Hormonal Contraception Increases Breast Cancer Risk

December 28th, 2017

It is estimated that approximately 140 million women worldwide use hormonal contraception and this number accounts for approximately 13% of women between the ages of 15 and 49 years. Estrogen promotes the development of breast cancer and there is evidence to suggest that use of hormonal contraception at a young age may confer a higher risk of breast cancer than initiation of use later in life.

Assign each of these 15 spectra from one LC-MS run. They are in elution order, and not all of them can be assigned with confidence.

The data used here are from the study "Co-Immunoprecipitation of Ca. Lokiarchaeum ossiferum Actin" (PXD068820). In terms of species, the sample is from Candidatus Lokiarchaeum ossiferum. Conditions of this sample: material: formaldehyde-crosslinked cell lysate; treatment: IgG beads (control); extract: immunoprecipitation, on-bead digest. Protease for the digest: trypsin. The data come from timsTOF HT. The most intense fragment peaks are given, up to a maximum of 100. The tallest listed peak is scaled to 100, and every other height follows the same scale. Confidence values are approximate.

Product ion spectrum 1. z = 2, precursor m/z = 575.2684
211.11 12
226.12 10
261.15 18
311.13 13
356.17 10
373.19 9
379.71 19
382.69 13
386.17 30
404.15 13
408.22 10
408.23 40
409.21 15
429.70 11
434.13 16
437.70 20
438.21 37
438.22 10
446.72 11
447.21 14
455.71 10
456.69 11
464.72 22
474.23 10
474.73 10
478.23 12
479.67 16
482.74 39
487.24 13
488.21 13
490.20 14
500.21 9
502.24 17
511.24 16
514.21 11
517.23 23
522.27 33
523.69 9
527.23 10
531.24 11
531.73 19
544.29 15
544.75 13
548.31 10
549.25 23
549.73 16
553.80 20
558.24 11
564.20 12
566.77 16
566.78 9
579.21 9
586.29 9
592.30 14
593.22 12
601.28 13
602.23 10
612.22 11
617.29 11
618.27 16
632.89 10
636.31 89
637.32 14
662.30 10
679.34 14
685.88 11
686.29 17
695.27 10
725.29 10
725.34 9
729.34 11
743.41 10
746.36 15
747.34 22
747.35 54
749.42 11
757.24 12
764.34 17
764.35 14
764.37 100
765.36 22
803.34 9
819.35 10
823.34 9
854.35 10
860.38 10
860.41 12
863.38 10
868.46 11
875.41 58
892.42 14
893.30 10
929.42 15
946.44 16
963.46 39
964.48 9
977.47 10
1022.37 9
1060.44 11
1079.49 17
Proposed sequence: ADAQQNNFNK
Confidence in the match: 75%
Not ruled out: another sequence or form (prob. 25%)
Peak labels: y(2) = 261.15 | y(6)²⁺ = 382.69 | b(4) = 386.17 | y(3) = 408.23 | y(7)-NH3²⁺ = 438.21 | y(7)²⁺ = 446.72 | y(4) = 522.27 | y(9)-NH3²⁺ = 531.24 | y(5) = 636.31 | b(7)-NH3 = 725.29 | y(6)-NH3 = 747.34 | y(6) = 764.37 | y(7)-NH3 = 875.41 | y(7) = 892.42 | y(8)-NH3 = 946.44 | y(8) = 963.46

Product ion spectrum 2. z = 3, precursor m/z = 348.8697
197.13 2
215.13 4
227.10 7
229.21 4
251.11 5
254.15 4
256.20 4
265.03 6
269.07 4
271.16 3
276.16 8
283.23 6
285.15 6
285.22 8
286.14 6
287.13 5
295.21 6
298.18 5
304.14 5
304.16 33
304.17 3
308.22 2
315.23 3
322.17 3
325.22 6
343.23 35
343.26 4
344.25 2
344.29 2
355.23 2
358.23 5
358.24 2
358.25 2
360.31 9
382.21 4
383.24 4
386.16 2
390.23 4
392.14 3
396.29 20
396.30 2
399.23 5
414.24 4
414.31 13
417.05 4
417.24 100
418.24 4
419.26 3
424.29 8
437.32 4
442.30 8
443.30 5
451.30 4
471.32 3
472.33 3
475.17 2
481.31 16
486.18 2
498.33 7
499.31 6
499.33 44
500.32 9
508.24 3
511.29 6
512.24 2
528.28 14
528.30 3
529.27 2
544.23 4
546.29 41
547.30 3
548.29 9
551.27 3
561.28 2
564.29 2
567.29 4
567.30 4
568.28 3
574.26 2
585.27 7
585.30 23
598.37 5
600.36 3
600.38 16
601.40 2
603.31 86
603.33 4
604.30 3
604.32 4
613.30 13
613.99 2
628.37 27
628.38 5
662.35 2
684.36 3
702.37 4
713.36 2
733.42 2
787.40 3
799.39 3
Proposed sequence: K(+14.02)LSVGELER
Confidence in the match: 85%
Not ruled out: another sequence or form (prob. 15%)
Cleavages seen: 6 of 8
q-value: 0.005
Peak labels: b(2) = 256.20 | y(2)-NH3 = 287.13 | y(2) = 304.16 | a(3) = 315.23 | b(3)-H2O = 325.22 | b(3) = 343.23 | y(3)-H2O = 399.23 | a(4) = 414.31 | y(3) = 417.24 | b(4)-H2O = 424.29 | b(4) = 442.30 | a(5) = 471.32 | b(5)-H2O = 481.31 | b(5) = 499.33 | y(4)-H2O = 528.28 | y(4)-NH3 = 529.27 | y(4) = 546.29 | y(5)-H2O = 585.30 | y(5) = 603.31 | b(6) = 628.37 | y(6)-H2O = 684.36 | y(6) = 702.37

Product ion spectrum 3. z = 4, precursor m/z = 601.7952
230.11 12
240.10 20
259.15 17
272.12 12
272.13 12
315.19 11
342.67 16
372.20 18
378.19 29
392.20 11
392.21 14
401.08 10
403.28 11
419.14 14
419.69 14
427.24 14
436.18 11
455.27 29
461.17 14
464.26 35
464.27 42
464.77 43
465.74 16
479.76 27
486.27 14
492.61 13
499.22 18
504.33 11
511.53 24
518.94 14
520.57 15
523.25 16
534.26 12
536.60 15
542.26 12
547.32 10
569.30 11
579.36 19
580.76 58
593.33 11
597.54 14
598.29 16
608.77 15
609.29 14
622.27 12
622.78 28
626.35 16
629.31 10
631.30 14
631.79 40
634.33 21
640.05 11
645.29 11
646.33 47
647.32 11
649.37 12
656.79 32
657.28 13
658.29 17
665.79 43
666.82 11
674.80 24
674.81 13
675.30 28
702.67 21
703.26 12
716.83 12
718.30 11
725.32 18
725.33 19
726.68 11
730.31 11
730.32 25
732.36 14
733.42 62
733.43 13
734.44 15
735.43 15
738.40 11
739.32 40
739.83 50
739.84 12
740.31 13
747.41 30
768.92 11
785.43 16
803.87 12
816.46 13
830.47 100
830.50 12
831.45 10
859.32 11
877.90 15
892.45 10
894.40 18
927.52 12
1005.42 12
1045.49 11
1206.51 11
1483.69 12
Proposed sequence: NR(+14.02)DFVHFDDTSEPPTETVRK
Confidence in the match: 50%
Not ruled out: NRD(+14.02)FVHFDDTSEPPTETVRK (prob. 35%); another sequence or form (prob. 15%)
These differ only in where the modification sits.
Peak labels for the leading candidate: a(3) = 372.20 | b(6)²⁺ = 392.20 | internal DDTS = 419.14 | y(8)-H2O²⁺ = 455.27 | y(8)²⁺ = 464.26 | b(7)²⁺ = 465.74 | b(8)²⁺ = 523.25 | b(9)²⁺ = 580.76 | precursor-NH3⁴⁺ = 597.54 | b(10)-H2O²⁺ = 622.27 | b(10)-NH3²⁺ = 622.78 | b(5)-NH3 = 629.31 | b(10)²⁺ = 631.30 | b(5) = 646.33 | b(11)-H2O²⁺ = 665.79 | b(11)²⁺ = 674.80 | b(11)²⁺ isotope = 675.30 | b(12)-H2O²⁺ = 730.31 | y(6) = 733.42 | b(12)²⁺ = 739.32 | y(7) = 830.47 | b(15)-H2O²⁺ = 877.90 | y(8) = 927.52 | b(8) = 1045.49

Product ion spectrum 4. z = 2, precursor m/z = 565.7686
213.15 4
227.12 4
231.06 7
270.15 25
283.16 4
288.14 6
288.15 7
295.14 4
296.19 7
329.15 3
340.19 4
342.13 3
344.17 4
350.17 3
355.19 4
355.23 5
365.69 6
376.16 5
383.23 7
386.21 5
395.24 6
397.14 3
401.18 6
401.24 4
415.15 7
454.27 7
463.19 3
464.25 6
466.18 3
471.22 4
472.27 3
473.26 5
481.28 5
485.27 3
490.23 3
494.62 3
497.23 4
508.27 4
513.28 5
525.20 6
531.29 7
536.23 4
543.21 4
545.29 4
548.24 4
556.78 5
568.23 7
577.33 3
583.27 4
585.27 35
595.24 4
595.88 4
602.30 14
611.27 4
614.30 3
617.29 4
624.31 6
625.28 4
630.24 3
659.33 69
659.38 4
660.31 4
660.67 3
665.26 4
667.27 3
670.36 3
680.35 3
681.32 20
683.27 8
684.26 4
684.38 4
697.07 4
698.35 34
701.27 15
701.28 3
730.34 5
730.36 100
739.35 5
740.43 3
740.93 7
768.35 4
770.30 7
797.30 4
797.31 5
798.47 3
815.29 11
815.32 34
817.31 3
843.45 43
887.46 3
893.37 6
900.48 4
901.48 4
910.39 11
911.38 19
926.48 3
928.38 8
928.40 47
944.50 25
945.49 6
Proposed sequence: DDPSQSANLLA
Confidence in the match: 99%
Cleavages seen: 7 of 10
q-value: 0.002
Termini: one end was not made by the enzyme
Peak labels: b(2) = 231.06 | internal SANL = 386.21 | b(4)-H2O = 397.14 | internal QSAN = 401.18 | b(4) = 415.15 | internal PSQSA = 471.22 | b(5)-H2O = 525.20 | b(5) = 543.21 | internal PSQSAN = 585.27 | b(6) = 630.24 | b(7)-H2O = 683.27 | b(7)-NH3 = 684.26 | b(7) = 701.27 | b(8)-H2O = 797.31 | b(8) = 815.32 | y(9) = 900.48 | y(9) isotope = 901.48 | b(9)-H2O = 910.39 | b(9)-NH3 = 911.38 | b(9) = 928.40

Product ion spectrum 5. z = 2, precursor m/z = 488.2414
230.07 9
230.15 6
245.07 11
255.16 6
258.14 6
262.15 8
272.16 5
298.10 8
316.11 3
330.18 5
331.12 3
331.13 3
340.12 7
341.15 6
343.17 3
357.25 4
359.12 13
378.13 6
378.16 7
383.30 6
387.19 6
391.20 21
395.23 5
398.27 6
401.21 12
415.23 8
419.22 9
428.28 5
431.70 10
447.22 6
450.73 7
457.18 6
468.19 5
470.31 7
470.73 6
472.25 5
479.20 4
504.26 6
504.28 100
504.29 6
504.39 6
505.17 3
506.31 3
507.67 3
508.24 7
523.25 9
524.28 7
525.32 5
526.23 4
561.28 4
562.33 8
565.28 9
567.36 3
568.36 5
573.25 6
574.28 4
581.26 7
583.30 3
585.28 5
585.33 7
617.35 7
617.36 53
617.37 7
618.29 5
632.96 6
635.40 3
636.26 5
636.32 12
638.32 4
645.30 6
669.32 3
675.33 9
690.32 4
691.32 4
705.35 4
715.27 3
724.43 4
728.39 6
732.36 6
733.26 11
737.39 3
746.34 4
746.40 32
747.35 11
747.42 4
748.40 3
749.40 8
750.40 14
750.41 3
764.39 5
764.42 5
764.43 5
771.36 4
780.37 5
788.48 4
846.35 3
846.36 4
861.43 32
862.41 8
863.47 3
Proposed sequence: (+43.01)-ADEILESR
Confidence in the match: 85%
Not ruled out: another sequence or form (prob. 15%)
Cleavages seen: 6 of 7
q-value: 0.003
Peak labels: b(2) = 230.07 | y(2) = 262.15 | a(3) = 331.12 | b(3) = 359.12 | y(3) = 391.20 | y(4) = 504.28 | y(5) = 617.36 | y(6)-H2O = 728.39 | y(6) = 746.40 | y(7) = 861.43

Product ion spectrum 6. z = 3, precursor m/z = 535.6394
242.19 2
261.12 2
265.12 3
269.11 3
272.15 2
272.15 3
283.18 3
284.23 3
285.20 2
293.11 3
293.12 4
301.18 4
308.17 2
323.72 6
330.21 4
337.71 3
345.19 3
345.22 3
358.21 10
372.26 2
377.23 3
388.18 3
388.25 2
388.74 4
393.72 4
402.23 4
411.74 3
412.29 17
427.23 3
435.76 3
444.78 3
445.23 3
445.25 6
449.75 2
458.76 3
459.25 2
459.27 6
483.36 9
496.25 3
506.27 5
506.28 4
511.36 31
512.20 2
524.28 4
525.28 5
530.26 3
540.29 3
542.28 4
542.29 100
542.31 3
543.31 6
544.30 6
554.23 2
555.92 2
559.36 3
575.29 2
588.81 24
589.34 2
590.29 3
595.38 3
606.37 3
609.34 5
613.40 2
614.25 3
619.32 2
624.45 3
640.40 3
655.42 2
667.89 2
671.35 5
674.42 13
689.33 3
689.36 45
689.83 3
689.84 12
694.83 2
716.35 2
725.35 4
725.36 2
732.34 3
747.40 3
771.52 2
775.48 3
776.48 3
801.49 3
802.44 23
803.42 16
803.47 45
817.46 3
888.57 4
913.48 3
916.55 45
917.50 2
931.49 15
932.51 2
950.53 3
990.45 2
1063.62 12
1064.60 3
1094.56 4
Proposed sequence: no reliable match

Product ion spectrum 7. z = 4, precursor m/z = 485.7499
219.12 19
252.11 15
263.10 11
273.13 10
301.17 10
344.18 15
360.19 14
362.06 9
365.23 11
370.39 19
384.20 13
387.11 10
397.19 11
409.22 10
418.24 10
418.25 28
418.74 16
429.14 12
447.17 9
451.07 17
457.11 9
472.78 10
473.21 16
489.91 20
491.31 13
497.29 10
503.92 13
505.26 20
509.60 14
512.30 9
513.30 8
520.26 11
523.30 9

In a recent study (N Engl J Med 2017; 377:2228-2239), it was noted that the relative risk of breast cancer among all current and recent users of hormonal contraception was 1.20 (20% higher than average). This risk increased from 1.09 (9% higher than average) with less than 1 year of use to 1.38 (38% higher than average) with more than 10 years of hormonal contraception use (P=0.002). After discontinuation of hormonal contraception, the risk of breast cancer continued to be higher among the women who had used hormonal contraceptives for 5 years or more than among women who had not used hormonal contraceptives. Women who currently or recently used the progestin-only intrauterine system also had a higher risk of breast cancer than women who had never used hormonal contraceptives, with a relative risk of 1.21 (21% higher than average). These findings unequivocally suggest that no hormonal contraceptives are free of risk.